The current version determines the rates for injected electrical energy into the grid in dependency on several factors such as the type of energy source, the date of connection to the grid, or the nominal power. These rates are guaranteed for a specified period. Therefore, the guaranteed rates for plants connected in earlier years are higher than for those connected later. This takes into account the higher investment cost for the new technologies and supports further research and development (for example in regards to efficiency, reliability etc.). It also specifies a system service bonus of 0.5 cent/kWh for wind energy power plants that are put into service before the 1st of January 2014, and are meeting a number of requirements mentioned in the Ordinance on System Services by Wind Energy Plants.
According to this regulation, Directional Reactive Power Undervoltage Protection (Q->& U<) must be installed.
As a guide for developers of such protection devices the FFN (committee for grid technologies and operations within the VDE, Federation of Electro Technology Electronics Information Technology) developed detailed requirement specifications.
The Q->& U< protection's setting  values can be derived from the Technical Guideline for Generating Plants of the Medium-Voltage Power Grid.
This document specifies the requirements according to safety and reliability for connecting electrical energy sources to the medium voltage network.  One requirement is the dynamic grid support during voltage dips within the high voltage network. The electrical energy source must be able to:

  • Stay connected to the grid during network faults
  • Support the system voltage by injecting a reactive current during the fault
  • Receive the same amount of reactive energy or less from the network after the fault was cleared

This must be proven to the network operator with a certificate for each single unit and another certificate for the whole plant.
In summary, the legal regulations state that renewable energy sources connected to the medium voltage network must support the system voltage during network faults (verified by certificate) and should they not do so, for any reason, must be disconnected from the grid by a Q-->& U< protection.

Required Specifications of the Q -> & U < Protection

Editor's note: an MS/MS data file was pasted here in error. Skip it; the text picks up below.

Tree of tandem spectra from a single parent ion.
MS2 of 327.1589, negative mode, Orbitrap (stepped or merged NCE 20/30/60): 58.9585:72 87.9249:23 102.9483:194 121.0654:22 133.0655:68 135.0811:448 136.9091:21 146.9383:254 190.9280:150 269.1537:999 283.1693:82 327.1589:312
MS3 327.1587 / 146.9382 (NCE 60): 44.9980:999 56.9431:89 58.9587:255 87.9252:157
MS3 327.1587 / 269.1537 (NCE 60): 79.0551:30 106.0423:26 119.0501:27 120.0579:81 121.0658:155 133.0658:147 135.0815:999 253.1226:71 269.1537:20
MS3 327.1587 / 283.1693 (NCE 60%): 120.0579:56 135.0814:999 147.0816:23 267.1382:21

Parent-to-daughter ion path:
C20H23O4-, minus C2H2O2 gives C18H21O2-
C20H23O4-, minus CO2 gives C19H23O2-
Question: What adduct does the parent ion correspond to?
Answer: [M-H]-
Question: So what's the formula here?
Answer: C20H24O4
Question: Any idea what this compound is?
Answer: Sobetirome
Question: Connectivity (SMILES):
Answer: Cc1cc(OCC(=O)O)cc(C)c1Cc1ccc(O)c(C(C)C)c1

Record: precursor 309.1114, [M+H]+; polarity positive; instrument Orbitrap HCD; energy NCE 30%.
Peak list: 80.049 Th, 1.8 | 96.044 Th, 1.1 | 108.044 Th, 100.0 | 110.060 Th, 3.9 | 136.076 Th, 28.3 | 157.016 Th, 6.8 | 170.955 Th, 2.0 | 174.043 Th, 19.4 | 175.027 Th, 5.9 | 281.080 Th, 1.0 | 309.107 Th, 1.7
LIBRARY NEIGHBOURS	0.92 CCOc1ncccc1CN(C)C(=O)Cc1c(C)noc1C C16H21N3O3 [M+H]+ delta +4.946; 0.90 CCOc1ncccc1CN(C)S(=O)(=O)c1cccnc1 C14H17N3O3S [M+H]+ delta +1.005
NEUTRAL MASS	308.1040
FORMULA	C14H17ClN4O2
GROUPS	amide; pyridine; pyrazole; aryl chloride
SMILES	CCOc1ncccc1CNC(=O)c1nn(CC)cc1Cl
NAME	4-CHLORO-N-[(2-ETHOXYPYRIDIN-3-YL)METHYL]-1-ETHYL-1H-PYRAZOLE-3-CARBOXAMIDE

The Q->& U<  protection must trip the generators after 0.5 s if the voltage at the network connection point drops and remains below 85% of its nominal value in addition to the plant drawing reactive power from the network (under-exited operation).
For the supervision of the reactive power direction, generally two different variants are allowed (shown in Figures 4 and 5).  In both cases, the positive sequence power S1 according to (1) is used. For all graphics, the consumer meter arrow system is used.

S1 = P1 +  jQ1                               (1)

In variant 1, a minimum value for the positive sequence current I1 and the angle are defined to prevent over function of the protection function. If variant 2 is used, only a minimum reactive power threshold is necessary. A minimum current value may be optionally implemented.
Figure3 shows the logic diagram of the entire protection function. The top two blocks show the calculation of the positive sequence power S1 and the assessment of the reactive power direction. The block below describes the evaluation of the minimum current, which is mandatory for variant 1 and optional for variant 2.  Further down the three blocks of the undervoltage protection can be seen.  Each line to line voltage is evaluated to detect faults on the network.

The connected AND (&) logic activates two timers if the following conditions are met:

  • The positive sequence power S1 is within the trip area
  • The positive sequence current I1 is above its minimum value
  • All three line to line voltages are below their set minimum value